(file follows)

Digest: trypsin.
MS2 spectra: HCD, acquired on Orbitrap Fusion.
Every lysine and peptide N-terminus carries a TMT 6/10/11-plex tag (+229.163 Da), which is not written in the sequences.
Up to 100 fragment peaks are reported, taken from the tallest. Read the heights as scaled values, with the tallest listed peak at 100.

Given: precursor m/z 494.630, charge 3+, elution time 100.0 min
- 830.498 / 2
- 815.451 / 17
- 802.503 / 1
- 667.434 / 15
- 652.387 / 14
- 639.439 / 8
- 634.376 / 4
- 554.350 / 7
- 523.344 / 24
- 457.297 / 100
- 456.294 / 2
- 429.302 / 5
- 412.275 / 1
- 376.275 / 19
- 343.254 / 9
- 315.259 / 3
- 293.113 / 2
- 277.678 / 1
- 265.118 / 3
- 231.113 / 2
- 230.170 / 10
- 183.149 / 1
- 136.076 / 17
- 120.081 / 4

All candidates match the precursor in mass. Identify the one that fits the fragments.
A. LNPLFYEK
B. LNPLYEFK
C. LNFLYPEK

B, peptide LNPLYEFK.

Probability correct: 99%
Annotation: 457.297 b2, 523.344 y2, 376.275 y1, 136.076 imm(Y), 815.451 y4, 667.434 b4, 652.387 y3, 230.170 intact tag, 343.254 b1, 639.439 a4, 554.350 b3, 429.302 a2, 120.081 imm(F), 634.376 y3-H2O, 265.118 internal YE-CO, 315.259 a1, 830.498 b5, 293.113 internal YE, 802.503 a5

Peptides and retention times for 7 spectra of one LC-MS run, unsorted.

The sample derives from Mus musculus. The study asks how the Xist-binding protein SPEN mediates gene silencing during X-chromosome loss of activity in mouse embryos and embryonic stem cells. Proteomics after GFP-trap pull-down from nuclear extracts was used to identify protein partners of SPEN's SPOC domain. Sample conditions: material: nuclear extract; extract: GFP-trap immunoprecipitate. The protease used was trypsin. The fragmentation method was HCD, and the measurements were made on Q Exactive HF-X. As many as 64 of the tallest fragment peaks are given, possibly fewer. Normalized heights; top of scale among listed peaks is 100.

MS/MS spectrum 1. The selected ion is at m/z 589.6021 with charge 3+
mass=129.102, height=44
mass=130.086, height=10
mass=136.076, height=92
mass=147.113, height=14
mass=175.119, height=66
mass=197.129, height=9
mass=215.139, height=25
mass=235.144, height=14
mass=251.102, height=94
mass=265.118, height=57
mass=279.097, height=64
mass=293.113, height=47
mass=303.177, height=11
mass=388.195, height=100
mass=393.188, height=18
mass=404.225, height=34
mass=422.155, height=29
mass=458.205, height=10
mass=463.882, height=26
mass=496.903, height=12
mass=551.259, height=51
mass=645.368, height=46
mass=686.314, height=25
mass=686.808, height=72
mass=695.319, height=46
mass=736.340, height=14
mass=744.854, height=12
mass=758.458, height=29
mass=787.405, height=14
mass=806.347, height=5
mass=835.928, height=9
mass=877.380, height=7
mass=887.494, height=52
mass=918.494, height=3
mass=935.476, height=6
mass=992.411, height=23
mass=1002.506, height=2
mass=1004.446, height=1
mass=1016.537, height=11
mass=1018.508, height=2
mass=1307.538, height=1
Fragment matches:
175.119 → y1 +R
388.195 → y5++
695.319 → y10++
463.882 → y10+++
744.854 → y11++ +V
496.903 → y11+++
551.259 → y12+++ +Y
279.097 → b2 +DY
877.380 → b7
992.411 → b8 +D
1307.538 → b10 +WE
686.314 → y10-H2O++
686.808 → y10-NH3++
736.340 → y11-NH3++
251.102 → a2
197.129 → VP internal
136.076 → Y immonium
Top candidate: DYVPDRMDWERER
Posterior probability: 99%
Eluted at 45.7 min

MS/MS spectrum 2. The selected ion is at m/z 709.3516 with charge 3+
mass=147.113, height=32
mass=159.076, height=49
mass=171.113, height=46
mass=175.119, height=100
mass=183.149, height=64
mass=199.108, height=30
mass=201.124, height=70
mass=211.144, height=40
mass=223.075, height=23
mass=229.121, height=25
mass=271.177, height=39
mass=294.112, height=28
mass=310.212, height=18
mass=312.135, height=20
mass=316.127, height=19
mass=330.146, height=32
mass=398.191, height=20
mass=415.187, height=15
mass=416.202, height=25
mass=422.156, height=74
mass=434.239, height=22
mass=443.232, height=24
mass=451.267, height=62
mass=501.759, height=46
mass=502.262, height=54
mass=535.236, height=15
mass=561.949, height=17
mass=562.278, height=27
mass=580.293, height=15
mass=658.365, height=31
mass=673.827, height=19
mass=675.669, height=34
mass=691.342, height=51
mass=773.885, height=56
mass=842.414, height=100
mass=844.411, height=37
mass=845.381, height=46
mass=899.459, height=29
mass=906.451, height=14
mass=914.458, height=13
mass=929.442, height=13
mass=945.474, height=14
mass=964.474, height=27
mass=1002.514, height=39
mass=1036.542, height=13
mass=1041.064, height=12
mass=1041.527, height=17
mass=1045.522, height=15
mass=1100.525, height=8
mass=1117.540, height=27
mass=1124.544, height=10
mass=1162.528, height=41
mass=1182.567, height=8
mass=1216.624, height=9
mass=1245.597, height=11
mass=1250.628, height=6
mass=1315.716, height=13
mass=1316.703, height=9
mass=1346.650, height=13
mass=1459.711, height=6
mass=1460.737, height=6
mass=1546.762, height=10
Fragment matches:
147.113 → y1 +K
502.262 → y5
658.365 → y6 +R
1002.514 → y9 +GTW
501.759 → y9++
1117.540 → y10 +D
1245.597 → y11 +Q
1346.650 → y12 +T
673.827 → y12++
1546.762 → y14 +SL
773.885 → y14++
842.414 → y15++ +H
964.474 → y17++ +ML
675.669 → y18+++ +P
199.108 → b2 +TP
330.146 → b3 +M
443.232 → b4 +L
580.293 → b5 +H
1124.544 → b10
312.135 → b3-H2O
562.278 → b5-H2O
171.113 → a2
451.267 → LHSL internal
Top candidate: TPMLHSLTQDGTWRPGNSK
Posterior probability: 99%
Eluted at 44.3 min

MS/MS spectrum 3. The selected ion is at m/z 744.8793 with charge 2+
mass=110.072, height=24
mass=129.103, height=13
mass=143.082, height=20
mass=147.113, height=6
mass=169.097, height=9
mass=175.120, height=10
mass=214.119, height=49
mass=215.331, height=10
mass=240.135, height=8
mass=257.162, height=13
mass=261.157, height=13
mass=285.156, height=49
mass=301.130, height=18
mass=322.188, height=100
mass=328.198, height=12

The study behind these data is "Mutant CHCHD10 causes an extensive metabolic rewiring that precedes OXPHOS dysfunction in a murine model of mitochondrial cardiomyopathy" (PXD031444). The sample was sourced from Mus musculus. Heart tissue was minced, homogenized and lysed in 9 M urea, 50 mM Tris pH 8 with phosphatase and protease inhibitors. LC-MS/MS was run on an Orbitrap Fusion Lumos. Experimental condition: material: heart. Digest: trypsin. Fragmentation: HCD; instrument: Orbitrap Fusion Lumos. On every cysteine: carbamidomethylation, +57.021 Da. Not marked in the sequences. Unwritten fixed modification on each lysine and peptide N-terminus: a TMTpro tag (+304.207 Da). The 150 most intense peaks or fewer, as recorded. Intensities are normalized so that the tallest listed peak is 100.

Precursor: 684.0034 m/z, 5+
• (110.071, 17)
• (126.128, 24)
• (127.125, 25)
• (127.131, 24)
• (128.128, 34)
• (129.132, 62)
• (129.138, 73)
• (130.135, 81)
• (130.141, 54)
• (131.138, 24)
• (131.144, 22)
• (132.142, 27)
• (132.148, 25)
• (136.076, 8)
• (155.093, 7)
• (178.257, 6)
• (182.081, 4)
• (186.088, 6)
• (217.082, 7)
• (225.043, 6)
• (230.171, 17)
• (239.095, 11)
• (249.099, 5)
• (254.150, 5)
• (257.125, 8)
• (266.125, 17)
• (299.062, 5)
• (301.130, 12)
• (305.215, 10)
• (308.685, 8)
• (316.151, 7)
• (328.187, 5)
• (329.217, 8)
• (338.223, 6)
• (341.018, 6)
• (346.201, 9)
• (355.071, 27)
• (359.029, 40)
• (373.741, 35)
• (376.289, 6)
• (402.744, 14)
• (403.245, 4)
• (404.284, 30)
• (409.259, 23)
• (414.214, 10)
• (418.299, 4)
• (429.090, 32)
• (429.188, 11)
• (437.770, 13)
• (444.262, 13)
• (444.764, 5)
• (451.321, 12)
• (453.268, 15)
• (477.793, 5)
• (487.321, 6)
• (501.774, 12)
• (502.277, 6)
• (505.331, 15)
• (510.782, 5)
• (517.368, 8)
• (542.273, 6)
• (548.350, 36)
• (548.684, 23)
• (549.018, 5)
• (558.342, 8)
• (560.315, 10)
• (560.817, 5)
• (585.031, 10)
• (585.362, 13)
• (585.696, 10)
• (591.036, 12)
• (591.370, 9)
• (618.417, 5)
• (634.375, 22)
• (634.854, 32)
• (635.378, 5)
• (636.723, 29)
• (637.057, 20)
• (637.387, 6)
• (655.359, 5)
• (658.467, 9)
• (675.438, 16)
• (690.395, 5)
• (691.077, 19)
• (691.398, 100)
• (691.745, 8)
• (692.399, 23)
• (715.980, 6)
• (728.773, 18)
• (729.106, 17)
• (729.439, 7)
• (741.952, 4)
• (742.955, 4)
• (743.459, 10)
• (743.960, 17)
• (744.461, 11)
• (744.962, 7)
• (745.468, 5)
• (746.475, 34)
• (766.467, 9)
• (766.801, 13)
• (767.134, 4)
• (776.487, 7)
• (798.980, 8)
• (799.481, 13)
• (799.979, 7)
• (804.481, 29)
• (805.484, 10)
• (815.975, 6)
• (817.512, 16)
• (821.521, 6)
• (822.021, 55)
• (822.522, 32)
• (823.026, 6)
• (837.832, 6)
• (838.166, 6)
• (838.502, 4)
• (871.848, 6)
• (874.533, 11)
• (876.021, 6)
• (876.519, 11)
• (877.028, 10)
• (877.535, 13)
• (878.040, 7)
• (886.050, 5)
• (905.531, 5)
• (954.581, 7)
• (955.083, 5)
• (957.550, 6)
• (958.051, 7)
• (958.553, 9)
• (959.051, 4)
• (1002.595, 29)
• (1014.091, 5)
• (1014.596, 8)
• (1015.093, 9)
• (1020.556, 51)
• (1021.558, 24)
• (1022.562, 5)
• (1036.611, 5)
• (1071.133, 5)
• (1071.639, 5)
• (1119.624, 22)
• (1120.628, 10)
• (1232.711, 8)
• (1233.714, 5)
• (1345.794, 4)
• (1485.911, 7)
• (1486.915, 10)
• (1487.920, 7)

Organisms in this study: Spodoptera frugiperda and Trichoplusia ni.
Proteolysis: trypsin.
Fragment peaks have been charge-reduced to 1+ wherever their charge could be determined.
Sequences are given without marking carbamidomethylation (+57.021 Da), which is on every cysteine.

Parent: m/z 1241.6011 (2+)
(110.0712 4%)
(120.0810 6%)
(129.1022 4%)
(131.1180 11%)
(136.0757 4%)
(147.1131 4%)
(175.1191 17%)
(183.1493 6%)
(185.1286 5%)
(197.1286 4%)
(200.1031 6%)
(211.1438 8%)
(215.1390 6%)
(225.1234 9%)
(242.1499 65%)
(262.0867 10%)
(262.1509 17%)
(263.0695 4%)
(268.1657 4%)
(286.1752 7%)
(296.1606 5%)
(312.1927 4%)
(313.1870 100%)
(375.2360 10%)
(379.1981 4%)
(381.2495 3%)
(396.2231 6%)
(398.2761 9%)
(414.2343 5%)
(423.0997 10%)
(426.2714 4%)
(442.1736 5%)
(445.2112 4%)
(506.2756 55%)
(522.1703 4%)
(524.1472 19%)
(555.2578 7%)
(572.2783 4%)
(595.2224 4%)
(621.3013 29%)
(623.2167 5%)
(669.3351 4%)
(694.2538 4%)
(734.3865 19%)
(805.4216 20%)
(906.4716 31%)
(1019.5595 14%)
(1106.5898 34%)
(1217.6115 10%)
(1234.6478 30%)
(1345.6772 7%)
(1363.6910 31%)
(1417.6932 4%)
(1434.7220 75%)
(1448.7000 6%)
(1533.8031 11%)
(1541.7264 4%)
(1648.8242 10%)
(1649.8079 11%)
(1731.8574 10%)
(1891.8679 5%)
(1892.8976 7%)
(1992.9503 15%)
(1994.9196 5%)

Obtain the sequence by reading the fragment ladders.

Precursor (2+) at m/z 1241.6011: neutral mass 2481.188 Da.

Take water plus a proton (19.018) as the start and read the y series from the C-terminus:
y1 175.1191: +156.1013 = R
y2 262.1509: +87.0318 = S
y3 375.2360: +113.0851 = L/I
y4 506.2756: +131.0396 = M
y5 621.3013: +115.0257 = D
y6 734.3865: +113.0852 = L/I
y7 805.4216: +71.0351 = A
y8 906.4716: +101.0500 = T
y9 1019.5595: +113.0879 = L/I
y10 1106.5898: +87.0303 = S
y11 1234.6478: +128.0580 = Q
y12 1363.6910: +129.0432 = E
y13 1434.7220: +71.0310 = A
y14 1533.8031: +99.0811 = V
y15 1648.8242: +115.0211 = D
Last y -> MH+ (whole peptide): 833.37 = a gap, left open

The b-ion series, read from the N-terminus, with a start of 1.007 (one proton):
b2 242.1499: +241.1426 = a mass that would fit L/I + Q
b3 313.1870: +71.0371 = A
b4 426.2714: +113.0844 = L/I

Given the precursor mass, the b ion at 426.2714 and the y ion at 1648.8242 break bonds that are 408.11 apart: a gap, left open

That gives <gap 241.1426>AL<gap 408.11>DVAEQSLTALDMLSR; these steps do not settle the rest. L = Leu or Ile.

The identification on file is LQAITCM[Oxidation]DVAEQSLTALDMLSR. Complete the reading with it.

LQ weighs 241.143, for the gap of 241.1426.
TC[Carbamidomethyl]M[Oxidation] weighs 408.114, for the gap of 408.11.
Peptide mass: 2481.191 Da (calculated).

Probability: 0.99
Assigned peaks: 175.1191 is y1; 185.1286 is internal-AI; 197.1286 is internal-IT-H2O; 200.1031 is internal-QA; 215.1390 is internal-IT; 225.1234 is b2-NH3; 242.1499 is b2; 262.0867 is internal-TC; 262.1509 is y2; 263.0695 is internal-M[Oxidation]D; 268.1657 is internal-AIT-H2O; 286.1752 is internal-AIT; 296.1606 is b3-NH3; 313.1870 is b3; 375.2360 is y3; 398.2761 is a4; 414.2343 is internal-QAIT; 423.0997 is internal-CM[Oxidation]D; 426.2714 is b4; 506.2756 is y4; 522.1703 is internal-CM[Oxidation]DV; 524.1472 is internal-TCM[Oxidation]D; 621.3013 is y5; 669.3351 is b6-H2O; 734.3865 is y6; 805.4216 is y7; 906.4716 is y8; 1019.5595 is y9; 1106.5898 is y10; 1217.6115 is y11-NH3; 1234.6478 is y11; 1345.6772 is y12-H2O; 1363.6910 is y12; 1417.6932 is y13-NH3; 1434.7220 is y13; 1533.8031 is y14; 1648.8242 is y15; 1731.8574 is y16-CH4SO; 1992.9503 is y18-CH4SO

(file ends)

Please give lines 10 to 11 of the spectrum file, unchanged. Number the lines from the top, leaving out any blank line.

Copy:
- 652.387 / 14
- 639.439 / 8